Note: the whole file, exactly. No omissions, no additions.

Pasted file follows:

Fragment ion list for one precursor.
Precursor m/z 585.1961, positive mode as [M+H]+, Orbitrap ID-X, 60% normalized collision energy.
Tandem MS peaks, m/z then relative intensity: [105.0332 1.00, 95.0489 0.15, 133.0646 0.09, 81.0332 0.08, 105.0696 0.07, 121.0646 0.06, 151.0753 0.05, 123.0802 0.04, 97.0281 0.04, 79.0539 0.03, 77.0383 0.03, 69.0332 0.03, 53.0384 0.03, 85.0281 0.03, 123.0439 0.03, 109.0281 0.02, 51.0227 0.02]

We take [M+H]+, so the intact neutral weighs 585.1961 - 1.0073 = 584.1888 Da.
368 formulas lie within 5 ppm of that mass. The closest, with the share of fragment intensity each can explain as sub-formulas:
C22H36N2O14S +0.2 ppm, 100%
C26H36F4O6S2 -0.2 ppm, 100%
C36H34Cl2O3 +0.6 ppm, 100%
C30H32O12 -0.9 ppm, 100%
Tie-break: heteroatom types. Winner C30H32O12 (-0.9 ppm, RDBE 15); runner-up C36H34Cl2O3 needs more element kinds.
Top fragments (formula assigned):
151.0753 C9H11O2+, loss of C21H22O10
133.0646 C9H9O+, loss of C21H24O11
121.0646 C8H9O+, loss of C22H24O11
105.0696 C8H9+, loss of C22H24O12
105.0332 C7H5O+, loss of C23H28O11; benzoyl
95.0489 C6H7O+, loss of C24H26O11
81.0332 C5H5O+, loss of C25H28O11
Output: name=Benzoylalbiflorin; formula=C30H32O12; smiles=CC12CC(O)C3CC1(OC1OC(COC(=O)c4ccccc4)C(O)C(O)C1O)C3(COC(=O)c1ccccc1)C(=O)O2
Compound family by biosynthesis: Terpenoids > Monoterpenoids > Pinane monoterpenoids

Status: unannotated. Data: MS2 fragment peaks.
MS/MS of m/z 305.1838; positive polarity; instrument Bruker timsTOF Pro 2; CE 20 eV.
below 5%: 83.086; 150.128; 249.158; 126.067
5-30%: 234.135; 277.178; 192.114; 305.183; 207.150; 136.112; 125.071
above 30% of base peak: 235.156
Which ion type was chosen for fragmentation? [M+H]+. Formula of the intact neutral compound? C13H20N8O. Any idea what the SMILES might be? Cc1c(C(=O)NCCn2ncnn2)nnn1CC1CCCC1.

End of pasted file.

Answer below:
Fragment ion list for one precursor.
Precursor m/z 585.1961, positive mode as [M+H]+, Orbitrap ID-X, 60% normalized collision energy.
Tandem MS peaks, m/z then relative intensity: [105.0332 1.00, 95.0489 0.15, 133.0646 0.09, 81.0332 0.08, 105.0696 0.07, 121.0646 0.06, 151.0753 0.05, 123.0802 0.04, 97.0281 0.04, 79.0539 0.03, 77.0383 0.03, 69.0332 0.03, 53.0384 0.03, 85.0281 0.03, 123.0439 0.03, 109.0281 0.02, 51.0227 0.02]

We take [M+H]+, so the intact neutral weighs 585.1961 - 1.0073 = 584.1888 Da.
368 formulas lie within 5 ppm of that mass. The closest, with the share of fragment intensity each can explain as sub-formulas:
C22H36N2O14S +0.2 ppm, 100%
C26H36F4O6S2 -0.2 ppm, 100%
C36H34Cl2O3 +0.6 ppm, 100%
C30H32O12 -0.9 ppm, 100%
Tie-break: heteroatom types. Winner C30H32O12 (-0.9 ppm, RDBE 15); runner-up C36H34Cl2O3 needs more element kinds.
Top fragments (formula assigned):
151.0753 C9H11O2+, loss of C21H22O10
133.0646 C9H9O+, loss of C21H24O11
121.0646 C8H9O+, loss of C22H24O11
105.0696 C8H9+, loss of C22H24O12
105.0332 C7H5O+, loss of C23H28O11; benzoyl
95.0489 C6H7O+, loss of C24H26O11
81.0332 C5H5O+, loss of C25H28O11
Output: name=Benzoylalbiflorin; formula=C30H32O12; smiles=CC12CC(O)C3CC1(OC1OC(COC(=O)c4ccccc4)C(O)C(O)C1O)C3(COC(=O)c1ccccc1)C(=O)O2
Compound family by biosynthesis: Terpenoids > Monoterpenoids > Pinane monoterpenoids

Status: unannotated. Data: MS2 fragment peaks.
MS/MS of m/z 305.1838; positive polarity; instrument Bruker timsTOF Pro 2; CE 20 eV.
below 5%: 83.086; 150.128; 249.158; 126.067
5-30%: 234.135; 277.178; 192.114; 305.183; 207.150; 136.112; 125.071
above 30% of base peak: 235.156
Which ion type was chosen for fragmentation? [M+H]+. Formula of the intact neutral compound? C13H20N8O. Any idea what the SMILES might be? Cc1c(C(=O)NCCn2ncnn2)nnn1CC1CCCC1.